— British Airships, Past, Present, and Future • George Whale

... "Who is not acute enough," asks Hegel, "to see a great deal in his surroundings which is really far from being what it ought to be?" And who also, we may add, has not enough of the generalizing faculty, often mistaken for a philosophical one, to extend this condemnation over the whole of "this ...
— Browning as a Philosophical and Religious Teacher • Henry Jones

... and vicissitudes, in short, their life history. Those of whom we have any record are normal and healthy school children or workers, alive to the interests of childhood or their occupation and social circles. No one outside their family knows that they are cretins, and the most acute observer would be hard put to it to suspect. What a theme for the reflections upon appearances ...
— The Glands Regulating Personality • Louis Berman, M.D.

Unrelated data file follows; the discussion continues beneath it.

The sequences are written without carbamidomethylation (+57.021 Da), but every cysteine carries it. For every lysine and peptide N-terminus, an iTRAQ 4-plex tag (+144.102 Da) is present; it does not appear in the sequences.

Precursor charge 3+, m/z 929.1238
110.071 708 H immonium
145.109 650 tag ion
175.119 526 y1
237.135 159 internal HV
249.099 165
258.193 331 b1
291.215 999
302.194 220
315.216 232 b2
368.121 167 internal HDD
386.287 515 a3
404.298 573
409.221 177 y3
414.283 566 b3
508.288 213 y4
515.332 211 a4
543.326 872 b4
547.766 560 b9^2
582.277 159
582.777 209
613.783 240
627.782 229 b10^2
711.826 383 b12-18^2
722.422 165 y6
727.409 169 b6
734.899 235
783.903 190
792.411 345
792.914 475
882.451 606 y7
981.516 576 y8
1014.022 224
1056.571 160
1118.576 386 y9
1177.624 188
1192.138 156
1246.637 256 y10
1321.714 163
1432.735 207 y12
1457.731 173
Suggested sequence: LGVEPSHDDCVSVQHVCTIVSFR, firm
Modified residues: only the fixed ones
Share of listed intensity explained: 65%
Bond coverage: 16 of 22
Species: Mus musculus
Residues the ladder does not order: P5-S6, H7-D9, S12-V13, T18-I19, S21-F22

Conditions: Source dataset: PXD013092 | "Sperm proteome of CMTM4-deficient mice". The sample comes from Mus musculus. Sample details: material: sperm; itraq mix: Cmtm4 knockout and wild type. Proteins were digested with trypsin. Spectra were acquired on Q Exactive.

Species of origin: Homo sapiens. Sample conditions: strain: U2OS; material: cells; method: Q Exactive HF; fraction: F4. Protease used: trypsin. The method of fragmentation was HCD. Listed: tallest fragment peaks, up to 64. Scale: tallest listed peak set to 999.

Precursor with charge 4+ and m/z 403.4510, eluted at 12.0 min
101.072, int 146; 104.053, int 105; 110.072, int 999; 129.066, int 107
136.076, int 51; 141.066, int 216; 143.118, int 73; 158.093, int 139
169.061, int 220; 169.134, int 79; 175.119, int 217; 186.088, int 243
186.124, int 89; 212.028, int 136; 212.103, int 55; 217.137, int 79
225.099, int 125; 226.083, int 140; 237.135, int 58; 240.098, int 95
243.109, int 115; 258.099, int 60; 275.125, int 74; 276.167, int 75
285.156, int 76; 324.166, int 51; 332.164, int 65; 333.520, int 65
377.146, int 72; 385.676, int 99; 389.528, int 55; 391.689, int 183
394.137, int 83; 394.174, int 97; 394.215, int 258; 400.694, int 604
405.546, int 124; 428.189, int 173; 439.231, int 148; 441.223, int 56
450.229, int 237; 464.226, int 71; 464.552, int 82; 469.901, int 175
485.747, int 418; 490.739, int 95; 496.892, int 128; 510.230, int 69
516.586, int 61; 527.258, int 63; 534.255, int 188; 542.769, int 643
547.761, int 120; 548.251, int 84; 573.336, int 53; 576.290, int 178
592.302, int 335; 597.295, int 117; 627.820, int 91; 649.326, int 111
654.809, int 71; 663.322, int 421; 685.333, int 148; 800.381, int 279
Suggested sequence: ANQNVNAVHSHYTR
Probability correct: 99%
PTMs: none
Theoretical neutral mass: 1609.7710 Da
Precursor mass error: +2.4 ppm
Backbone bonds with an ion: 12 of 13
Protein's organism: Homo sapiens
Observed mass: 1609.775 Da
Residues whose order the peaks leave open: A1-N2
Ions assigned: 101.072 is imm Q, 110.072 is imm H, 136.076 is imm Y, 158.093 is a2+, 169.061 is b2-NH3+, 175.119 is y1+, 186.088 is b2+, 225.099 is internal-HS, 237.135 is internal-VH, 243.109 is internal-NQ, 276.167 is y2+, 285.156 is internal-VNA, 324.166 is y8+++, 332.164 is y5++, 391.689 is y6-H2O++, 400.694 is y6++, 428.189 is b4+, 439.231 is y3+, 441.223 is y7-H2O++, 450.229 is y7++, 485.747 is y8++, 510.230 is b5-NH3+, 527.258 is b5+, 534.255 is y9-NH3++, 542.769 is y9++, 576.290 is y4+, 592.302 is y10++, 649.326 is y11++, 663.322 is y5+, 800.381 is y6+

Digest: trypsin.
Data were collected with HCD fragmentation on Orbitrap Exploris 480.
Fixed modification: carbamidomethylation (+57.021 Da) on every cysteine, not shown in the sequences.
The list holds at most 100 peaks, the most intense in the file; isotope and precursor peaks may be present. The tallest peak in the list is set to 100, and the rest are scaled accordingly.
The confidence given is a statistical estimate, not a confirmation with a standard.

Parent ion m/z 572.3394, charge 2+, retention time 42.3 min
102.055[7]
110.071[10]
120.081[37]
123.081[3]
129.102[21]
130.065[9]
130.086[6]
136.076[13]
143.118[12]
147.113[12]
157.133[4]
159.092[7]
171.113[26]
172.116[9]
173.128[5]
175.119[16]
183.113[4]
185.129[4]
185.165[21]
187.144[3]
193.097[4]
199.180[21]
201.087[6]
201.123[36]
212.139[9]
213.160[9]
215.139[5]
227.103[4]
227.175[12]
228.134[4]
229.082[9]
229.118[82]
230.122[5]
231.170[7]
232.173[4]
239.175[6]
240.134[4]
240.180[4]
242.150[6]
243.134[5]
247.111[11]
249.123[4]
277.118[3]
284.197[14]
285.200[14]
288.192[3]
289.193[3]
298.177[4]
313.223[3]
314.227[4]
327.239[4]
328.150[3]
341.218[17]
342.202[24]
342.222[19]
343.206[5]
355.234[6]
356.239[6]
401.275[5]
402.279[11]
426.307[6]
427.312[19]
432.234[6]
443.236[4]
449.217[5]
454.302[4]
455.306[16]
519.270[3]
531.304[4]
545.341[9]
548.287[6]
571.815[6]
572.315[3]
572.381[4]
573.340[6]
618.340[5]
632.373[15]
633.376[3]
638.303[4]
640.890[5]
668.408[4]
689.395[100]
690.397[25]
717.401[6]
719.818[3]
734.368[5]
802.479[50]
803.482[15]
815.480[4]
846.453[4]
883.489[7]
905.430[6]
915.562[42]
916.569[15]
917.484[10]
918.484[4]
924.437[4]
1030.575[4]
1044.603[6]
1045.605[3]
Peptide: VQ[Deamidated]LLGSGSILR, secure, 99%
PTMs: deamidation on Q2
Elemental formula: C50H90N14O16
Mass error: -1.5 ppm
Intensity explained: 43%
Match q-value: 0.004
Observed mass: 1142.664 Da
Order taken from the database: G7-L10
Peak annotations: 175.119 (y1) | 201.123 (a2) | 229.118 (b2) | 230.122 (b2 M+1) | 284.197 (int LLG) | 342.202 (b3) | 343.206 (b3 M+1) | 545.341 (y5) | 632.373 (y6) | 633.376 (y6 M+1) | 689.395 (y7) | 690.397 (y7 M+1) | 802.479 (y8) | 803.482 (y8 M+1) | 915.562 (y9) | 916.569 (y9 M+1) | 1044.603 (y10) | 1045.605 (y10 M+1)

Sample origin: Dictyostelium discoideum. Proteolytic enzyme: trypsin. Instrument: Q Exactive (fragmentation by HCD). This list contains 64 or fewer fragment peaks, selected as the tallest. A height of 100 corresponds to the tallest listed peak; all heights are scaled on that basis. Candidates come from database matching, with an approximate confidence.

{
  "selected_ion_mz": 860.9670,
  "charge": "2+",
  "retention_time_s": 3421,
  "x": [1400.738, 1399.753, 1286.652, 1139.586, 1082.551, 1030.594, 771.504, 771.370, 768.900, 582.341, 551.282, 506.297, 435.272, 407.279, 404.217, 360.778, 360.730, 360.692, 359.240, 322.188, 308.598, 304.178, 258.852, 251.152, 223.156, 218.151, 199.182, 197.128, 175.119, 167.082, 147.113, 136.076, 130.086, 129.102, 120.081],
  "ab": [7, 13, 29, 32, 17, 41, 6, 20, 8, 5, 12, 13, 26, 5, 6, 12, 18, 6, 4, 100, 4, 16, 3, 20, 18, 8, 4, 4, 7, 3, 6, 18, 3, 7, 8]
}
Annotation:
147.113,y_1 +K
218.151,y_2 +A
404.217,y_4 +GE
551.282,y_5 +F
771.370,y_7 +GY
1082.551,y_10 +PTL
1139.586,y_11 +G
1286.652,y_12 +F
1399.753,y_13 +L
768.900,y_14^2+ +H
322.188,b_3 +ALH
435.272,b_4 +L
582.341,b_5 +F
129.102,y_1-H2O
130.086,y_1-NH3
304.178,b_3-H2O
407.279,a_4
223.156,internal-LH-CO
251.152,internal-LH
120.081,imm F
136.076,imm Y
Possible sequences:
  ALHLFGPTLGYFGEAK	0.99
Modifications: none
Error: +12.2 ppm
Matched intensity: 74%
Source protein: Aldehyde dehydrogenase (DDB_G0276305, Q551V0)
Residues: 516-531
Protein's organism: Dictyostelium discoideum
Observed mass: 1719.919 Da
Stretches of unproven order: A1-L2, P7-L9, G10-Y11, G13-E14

... Kirsch-wasser dear to the Swiss heart. Major Hawke impressed the servitor with the necessity of bringing the pictures down to his rooms upon the morrow, and then the Major judiciously duplicated his five-franc piece. The happy butler winked with an acute divination of the Major's purpose and went unsteadily back to the whirlpool of learning. The Major cheerfully went on his own way to meet Miss Genie Forbes, with whom he had established a private understanding as to a runaway ...
— A Fascinating Traitor • Richard Henry Savage

... obstacle was suddenly withdrawn and a titter of laughter reached his ears. Some of the plaster had evidently betrayed the secret of his spy-hole, and his neighbour had been returning the compliment in kind. Mr. Scuddamore was moved to a very acute feeling of annoyance; he condemned Madame Zephyrine unmercifully; he even blamed himself; but when he found, next day, that she had taken no means to baulk him of his favourite pastime, he continued to profit by her carelessness, and ...
— New Arabian Nights • Robert Louis Stevenson

... exercise. In the country this is much more easily accomplished. City problems bearing on this question are among the most acute of all concerning boys ...